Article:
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Failed and failing states: the challenges to African reconstruction.

Contributors

Muna Ndulo
Editor

Margaret Grieco m.grieco@napier.ac.uk
Editor

Abstract

State collapse is one of the major threats to peace, stability, and economic development in Sub-Sahara Africa today. In a collapsed state the regime finally wears out its ability to satisfy the demands of the various groups in society, fails to govern and to keep the state together. The collapse is marked by the loss of control over political and economic space. A collapsed state can no longer perform its basic security and development functions and has no effective control over its territory and borders. Major challenges confront efforts to avoid collapsed states drawing other countries into a wider conflict and to create structures and favorable conditions to lead to national reconciliation and the reconstruction of a state that has collapsed. The Cornell Institute for African Development called a symposium entitled 'Failed and failing states in Africa: lessons from Darfur and beyond' to address these critical issues at the Institute for African Development, Cornell University April 18-19, 2008. Key contributions at the symposium are brought together in this volume. Taken together these essays represent a significant discussion on the challenges presented by the presence of failed and failing states within Africa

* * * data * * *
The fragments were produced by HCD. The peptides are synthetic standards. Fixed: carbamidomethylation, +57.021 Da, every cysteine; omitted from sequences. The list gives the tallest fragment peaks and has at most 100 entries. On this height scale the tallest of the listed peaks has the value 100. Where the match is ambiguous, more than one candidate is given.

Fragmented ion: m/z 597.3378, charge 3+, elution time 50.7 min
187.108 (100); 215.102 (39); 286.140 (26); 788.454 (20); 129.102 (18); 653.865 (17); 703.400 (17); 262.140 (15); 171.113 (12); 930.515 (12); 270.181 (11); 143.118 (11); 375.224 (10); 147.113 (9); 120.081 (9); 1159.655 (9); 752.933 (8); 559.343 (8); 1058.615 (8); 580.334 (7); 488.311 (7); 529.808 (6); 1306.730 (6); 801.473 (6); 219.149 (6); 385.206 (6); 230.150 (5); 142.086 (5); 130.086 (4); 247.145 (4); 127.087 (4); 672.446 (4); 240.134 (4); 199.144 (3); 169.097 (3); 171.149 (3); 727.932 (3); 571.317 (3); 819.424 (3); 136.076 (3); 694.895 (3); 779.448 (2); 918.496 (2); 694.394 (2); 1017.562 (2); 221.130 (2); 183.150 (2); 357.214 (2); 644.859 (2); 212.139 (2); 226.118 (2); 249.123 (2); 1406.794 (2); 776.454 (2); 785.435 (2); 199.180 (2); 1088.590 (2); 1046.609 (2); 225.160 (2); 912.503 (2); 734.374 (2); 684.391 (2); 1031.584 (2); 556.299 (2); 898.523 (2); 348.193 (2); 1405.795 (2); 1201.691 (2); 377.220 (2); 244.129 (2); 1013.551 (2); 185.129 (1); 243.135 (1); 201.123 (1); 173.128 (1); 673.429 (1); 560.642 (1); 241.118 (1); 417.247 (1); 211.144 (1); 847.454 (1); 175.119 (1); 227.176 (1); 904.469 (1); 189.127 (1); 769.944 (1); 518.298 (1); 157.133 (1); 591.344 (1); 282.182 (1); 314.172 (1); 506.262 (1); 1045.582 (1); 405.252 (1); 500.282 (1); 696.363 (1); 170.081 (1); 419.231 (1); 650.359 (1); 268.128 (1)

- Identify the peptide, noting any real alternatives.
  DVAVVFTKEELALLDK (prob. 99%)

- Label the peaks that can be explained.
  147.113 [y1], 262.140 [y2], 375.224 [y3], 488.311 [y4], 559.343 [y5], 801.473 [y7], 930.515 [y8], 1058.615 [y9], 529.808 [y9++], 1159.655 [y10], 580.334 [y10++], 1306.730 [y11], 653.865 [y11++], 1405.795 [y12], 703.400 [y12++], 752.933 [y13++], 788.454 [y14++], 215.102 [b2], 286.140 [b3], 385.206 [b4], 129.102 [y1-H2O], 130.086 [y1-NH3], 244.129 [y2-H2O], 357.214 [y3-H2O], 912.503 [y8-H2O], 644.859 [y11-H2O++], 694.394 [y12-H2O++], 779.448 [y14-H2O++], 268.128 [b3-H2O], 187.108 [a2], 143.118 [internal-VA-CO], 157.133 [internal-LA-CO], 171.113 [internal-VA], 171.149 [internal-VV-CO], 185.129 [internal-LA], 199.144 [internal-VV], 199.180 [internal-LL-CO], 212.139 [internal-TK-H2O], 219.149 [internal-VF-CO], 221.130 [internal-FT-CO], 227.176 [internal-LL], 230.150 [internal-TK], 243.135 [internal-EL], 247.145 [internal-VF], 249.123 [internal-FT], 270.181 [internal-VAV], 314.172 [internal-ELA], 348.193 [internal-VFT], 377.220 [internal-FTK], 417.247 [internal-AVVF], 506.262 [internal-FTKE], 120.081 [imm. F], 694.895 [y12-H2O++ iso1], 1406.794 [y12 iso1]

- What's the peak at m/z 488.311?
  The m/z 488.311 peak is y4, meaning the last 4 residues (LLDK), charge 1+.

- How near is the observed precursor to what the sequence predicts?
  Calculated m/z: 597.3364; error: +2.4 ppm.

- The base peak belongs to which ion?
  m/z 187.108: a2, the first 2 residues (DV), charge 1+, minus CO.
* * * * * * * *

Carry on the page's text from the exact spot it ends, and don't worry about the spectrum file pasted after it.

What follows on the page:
Book Type Authored Book
Publication Date 2010
Deposit Date Mar 15, 2011
Peer Reviewed Peer Reviewed
Book Title Failed and Failing States: The Challenges to African Reconstruction
ISBN 978-1443818667
Keywords Africa; state collapse; economic development; governance; conflict;
Public URL http://researchrepository.napier.ac.uk/id/eprint/4248